Pickleball is a paddle sport which combines elements of tennis, badminton and table tennis or ping-pong. It has become a casual, FUN option for non-athletes. The sport is played on a court with the same dimensions as a doubles’ badminton court. The net is similar to a tennis net but is mounted two inches lower. The game is played with a hard paddle similar in size to those used in racquetball or to a large-sized table tennis paddle. A hollow polymer or plastic-like wiffle ball is used. The game can be played in either singles or doubles matches (the latter being the most common.)
Although some changes to the game make it easier for a wider range of players, including children and seniors, the opportunity for injuries from the sport are numerous. Common areas of injury that occur from falling, pounding, pivoting, and overuse include those of the shoulder, arm, wrist low back pain, sciatica, hamstring and calf pulls, knees, plantar fasciitis, rotator cuff strains and tears, neck pain, carpal tunnel, ankle sprains, and elbow tendinitis.
Even the most fit athlete can be injured in an active sport; however if you’ve been less active for some time it is important to take steps to prepare your body for the sport. For pickleball in particular it is important to develop a sense of balance so that one does not fall, to wear shoes with good grip that are designed for court sports, warm-up with at least 5 minutes of cardio such as a fast walk, riding a bike or use of a treadmill prepares one for the the next step-stretching. A search on YouTube will give detailed stretching exercises with suggested amounts of time to hold the stretches for the best prevention of injuries.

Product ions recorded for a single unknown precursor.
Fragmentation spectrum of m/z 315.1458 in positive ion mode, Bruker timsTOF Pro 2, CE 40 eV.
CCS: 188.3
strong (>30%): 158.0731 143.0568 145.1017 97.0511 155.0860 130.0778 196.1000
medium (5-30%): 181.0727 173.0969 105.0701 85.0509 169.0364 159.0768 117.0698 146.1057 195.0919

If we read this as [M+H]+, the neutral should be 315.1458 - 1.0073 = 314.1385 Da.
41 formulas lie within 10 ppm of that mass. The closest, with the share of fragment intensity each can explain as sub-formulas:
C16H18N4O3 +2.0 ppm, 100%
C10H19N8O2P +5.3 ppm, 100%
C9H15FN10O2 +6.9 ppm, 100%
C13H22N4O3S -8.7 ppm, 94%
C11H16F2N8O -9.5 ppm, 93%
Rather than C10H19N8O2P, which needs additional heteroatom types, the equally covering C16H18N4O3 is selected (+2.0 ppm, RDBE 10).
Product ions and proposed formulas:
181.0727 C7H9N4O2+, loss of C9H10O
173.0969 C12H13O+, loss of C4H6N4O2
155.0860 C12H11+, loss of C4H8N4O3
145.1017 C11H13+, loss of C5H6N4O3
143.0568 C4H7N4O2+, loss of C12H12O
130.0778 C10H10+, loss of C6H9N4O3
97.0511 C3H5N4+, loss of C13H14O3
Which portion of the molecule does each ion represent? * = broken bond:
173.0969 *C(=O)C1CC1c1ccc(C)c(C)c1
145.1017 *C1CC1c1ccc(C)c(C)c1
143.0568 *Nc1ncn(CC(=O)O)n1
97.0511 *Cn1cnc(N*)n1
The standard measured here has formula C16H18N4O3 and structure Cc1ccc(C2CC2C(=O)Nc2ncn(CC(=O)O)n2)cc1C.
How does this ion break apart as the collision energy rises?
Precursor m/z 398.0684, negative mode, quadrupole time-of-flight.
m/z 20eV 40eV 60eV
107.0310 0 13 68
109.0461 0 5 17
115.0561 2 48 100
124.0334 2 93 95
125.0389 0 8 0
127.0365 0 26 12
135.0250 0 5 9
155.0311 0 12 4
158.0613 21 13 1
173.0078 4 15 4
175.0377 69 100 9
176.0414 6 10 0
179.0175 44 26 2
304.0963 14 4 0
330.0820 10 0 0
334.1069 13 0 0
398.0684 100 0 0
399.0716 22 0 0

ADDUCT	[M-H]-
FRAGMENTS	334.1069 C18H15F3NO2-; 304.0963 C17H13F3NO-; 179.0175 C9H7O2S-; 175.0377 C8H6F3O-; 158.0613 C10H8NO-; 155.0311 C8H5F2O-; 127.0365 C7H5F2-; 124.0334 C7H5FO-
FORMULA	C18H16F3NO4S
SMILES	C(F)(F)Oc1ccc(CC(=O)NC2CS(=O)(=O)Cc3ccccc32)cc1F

Acupuncture has a very successful record with sports injuries. Pain is one of the most common complaints in sports injuries followed by reduced function. In Traditional Chinese Medicine acupuncture points are utilized to alleviate pain and increase function and range of motion. Specific acupuncture styles and techniques have been developed to stop pain and dramatically increase recovery time. Many professional sports teams have acupuncturists on staff to decrease healing times and resolve stubborn ailments.
The largest clinical study of acupuncture ever conducted was published in the December 2004 Annuals of Internal Medicine and found acupuncture to significantly improve patients with osteoarthritis of the knee. In recent years, acupuncture has become more popular in Western countries and is now recognized by the National Institutes of Health as an acceptable form of treatment for pain.
Anita Alexandra, L.Ac., CH is an acupuncturist and Chinese herbalist with 17+ years of experience. She practices at Chiropractic Health and Acupuncture, 619 Main Street, Frisco. (970)668-3299.